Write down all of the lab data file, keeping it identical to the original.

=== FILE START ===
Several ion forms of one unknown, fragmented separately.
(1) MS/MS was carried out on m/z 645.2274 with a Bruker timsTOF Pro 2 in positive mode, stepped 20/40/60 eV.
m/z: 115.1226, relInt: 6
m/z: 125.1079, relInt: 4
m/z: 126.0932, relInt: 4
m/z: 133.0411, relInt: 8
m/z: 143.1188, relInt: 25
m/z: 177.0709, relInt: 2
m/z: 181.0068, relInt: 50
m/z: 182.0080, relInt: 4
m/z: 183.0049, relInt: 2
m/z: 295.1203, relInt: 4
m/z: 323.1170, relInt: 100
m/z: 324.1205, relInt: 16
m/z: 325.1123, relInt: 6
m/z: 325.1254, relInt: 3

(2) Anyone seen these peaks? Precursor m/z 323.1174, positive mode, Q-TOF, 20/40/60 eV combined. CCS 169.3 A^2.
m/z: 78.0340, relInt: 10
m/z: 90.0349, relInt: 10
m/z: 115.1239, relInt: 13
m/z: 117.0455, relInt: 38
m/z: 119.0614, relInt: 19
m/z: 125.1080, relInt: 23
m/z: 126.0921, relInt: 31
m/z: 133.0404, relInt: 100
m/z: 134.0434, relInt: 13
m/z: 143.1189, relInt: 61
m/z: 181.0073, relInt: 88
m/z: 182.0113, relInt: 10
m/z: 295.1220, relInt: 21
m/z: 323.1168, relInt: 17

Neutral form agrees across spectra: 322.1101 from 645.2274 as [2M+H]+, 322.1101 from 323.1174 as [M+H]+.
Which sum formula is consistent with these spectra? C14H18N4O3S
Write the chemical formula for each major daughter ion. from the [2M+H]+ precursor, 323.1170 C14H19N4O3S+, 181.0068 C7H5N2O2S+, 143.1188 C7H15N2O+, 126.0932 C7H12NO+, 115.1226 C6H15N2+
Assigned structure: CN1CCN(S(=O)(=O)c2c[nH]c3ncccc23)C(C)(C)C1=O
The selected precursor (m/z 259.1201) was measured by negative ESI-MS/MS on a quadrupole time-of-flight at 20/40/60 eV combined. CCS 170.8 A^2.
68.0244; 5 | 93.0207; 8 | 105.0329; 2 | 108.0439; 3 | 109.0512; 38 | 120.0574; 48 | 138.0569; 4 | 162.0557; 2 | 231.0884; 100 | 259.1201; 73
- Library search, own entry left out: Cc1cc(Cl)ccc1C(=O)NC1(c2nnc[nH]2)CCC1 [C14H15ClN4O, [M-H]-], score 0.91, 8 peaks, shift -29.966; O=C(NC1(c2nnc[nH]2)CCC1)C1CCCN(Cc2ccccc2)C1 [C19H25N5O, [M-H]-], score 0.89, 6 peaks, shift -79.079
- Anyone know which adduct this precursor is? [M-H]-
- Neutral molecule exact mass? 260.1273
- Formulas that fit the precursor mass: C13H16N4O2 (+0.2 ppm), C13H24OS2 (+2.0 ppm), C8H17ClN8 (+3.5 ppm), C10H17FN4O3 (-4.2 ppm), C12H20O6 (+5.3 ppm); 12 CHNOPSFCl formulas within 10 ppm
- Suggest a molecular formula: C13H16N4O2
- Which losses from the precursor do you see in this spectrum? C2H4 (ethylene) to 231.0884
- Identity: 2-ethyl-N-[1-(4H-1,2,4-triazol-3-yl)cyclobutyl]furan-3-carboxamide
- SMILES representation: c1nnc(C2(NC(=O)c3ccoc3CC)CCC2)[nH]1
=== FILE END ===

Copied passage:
Several ion forms of one unknown, fragmented separately.
(1) MS/MS was carried out on m/z 645.2274 with a Bruker timsTOF Pro 2 in positive mode, stepped 20/40/60 eV.
m/z: 115.1226, relInt: 6
m/z: 125.1079, relInt: 4
m/z: 126.0932, relInt: 4
m/z: 133.0411, relInt: 8
m/z: 143.1188, relInt: 25
m/z: 177.0709, relInt: 2
m/z: 181.0068, relInt: 50
m/z: 182.0080, relInt: 4
m/z: 183.0049, relInt: 2
m/z: 295.1203, relInt: 4
m/z: 323.1170, relInt: 100
m/z: 324.1205, relInt: 16
m/z: 325.1123, relInt: 6
m/z: 325.1254, relInt: 3

(2) Anyone seen these peaks? Precursor m/z 323.1174, positive mode, Q-TOF, 20/40/60 eV combined. CCS 169.3 A^2.
m/z: 78.0340, relInt: 10
m/z: 90.0349, relInt: 10
m/z: 115.1239, relInt: 13
m/z: 117.0455, relInt: 38
m/z: 119.0614, relInt: 19
m/z: 125.1080, relInt: 23
m/z: 126.0921, relInt: 31
m/z: 133.0404, relInt: 100
m/z: 134.0434, relInt: 13
m/z: 143.1189, relInt: 61
m/z: 181.0073, relInt: 88
m/z: 182.0113, relInt: 10
m/z: 295.1220, relInt: 21
m/z: 323.1168, relInt: 17

Neutral form agrees across spectra: 322.1101 from 645.2274 as [2M+H]+, 322.1101 from 323.1174 as [M+H]+.
Which sum formula is consistent with these spectra? C14H18N4O3S
Write the chemical formula for each major daughter ion. from the [2M+H]+ precursor, 323.1170 C14H19N4O3S+, 181.0068 C7H5N2O2S+, 143.1188 C7H15N2O+, 126.0932 C7H12NO+, 115.1226 C6H15N2+
Assigned structure: CN1CCN(S(=O)(=O)c2c[nH]c3ncccc23)C(C)(C)C1=O
The selected precursor (m/z 259.1201) was measured by negative ESI-MS/MS on a quadrupole time-of-flight at 20/40/60 eV combined. CCS 170.8 A^2.
68.0244; 5 | 93.0207; 8 | 105.0329; 2 | 108.0439; 3 | 109.0512; 38 | 120.0574; 48 | 138.0569; 4 | 162.0557; 2 | 231.0884; 100 | 259.1201; 73
- Library search, own entry left out: Cc1cc(Cl)ccc1C(=O)NC1(c2nnc[nH]2)CCC1 [C14H15ClN4O, [M-H]-], score 0.91, 8 peaks, shift -29.966; O=C(NC1(c2nnc[nH]2)CCC1)C1CCCN(Cc2ccccc2)C1 [C19H25N5O, [M-H]-], score 0.89, 6 peaks, shift -79.079
- Anyone know which adduct this precursor is? [M-H]-
- Neutral molecule exact mass? 260.1273
- Formulas that fit the precursor mass: C13H16N4O2 (+0.2 ppm), C13H24OS2 (+2.0 ppm), C8H17ClN8 (+3.5 ppm), C10H17FN4O3 (-4.2 ppm), C12H20O6 (+5.3 ppm); 12 CHNOPSFCl formulas within 10 ppm
- Suggest a molecular formula: C13H16N4O2
- Which losses from the precursor do you see in this spectrum? C2H4 (ethylene) to 231.0884
- Identity: 2-ethyl-N-[1-(4H-1,2,4-triazol-3-yl)cyclobutyl]furan-3-carboxamide
- SMILES representation: c1nnc(C2(NC(=O)c3ccoc3CC)CCC2)[nH]1